January 19, 2020
  • 2:34 pm Committee Leadership Comes into Focus for 116th Congress
  • 2:22 pm Interstate System Report Calls for More Funding, Tolling, VMT Fees, and Cybersecurity
  • 2:15 pm In Memoriam: President George H. W. Bush, ISTEA, and Transportation
  • 1:56 pm Growth Projected for Transportation Projects, but Costs a Challenge
  • 1:35 pm FAA Reshuffles Executives, Plans Drone Identification Rulemaking in Spring 2019
  • 1:28 pm Predictive Technology Helps Reduce Crashes on I-15 Corridor in Las Vegas
  • 1:14 pm Video Report: MoDOT Produces Multi-Lingual Safety Message
  • 1:11 pm PennDOT Nears Completion of Rapid Bridge Replacement Project
  • 1:08 pm Infrastructure Grants Awarded to “Smaller” South Dakota Communities
  • 12:29 pm USDOT Stresses Need to Reserve 5.9 GHz Channel at TRB
  • 12:27 pm USDOT’s Chao Highlights New Vehicle Safety Initiatives at TRB
  • 12:19 pm State DOTs Renew Focus on Ways to Reduce Traffic Fatalities
  • 12:13 pm State DOT Roundtable Highlights Asset Management Needs
  • 12:06 pm USDOT Preps $906M Worth of INFRA Funding for FY 2020

Tom Donohue, president and CEO of the U.S. Chamber of Commerce, (pictured above) stressed that “infrastructure is integral to opportunity” in order to sustain the current economic growth experienced by the United States and said infrastructure modernization will be a key part of the Chamber’s agenda for 2019.

[Above photo by U.S. Chamber]

“Our highways, bridges, ports, and waterways have long stood as monuments to American achievement – and they have literally moved the American Dream,” he said during the organization’s 2019 State of American Business address held on Jan. 10 at the Chamber’s headquarters in Washington, D.C.

“We want to keep it that way, which means we face the crucial task of modernizing the physical platform of our economy, much of which has already outlived its lifespan,” Donohue pointed out. “Nearly everyone agrees that investing in our infrastructure is a major national priority – what’s missing is a sense of urgency. Things are only going to get worse, which is why we are calling on our leaders to pass a significant infrastructure package this year.”

[Donohue delved into that issue more deeply last year as part of the Chamber’s advocacy of a fuel tax hike to fund infrastructure investments.]

In order to generate more “viable solutions” for infrastructure funding, he said the Chamber will offer $25,000 in cash prizes to those who can come up with the “best, most viable ideas” for a long-term sustainable funding mechanism. “We want to hear from everyone –students, academics, business leaders, the people out there doing the building – everyone,” Donohue emphasized. “We’ll consolidate and publish all of the good ideas we receive – and we’ll have a big debate starting February 5th at our annual Infrastructure Summit.”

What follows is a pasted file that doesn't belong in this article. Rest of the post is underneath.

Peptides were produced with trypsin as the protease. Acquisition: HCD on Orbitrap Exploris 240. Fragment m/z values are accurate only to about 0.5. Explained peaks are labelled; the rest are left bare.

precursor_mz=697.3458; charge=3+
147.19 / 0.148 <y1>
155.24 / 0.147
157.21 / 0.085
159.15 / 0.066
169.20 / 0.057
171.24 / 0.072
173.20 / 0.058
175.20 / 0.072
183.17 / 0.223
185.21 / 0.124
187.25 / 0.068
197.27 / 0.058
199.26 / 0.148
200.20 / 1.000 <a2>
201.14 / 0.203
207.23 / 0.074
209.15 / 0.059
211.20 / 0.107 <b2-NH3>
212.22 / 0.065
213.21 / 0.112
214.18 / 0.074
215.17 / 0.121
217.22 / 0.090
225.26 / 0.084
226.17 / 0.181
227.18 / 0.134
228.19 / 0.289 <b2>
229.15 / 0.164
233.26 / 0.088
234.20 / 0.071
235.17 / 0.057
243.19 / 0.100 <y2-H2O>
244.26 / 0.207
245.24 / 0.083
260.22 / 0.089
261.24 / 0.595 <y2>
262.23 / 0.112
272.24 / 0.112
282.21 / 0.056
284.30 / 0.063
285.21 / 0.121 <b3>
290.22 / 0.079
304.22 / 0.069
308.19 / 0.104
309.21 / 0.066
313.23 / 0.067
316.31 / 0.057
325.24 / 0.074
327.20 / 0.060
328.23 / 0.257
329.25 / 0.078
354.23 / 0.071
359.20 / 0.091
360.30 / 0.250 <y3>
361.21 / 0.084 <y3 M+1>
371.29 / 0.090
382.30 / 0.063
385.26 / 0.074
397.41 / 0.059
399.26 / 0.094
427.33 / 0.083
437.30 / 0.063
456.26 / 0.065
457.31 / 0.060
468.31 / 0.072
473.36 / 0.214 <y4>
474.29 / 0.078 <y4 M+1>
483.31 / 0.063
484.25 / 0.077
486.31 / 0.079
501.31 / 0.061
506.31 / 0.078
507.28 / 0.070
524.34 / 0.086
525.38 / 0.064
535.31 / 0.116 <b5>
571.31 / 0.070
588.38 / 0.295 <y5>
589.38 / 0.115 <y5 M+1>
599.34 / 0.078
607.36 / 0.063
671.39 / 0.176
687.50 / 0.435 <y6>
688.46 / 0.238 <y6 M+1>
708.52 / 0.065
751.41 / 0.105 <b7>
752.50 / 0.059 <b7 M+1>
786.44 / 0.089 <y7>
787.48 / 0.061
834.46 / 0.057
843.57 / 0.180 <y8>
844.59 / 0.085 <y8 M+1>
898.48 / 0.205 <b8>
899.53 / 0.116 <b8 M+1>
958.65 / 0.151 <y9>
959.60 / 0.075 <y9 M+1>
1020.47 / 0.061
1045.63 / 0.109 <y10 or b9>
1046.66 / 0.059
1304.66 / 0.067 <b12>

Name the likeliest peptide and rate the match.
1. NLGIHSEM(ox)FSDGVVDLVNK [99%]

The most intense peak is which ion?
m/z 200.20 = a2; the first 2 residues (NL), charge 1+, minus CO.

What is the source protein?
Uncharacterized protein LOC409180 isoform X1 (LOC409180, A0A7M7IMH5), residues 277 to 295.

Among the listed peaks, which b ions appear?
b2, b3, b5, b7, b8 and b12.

Jim Tymon, the new executive director of the American Association of State Highway and Transportation Officials, also emphasized the importance of providing infrastructure that ultimately provides more transportation options now and in the future.

Jim Tymon

State DOTs are also “less concerned” about what modes are used to move people and goods, he explained in conference call with reporters on Jan. 8. Rather, they are more focused on “making sure all modes are working efficiently so people and businesses have choices,” Tymon said.

“Federal transportation infrastructure investment has traditionally unified political parties around the common belief that transportation serves all Americans,” he noted. “AASHTO believes that – despite the current state of politics here in Washington, D.C. – transportation can be a common-ground issue that leads to real progress this year.”

Tymon pointed out that, over the last five years, 27 states and the District of Columbia voted to increase motor fuel taxes to help fund more investment in transportation infrastructure.

Photo by Arizona DOT

“Some of these states are traditionally blue states and some are traditionally red states; that just shows that both political parties have an interest in investing in infrastructure and can exercise the political will to raise revenue for it,” Tymon emphasized.

“But don’t mistake the success of raising revenue at the state level as an excuse for the Federal government to walk away from their responsibility,” he added. “While the states cover more than half of the cost to build, operate, and maintain the nation’s highways and bridges, they cannot do this work alone. They need a strong federal partner.”

Tom Donohue

That’s a theme the Chamber’s Donohue also stressed in his Jan. 10 remarks.

“I’ve been working on these issues for more than 30 years [and] it is my hope that the public and private sector leaders of this country will finally come together and help build the next generation of U.S. infrastructure; a modern, safe, and efficient system that history will regard as one of the great American feats of the 21st century,” he said.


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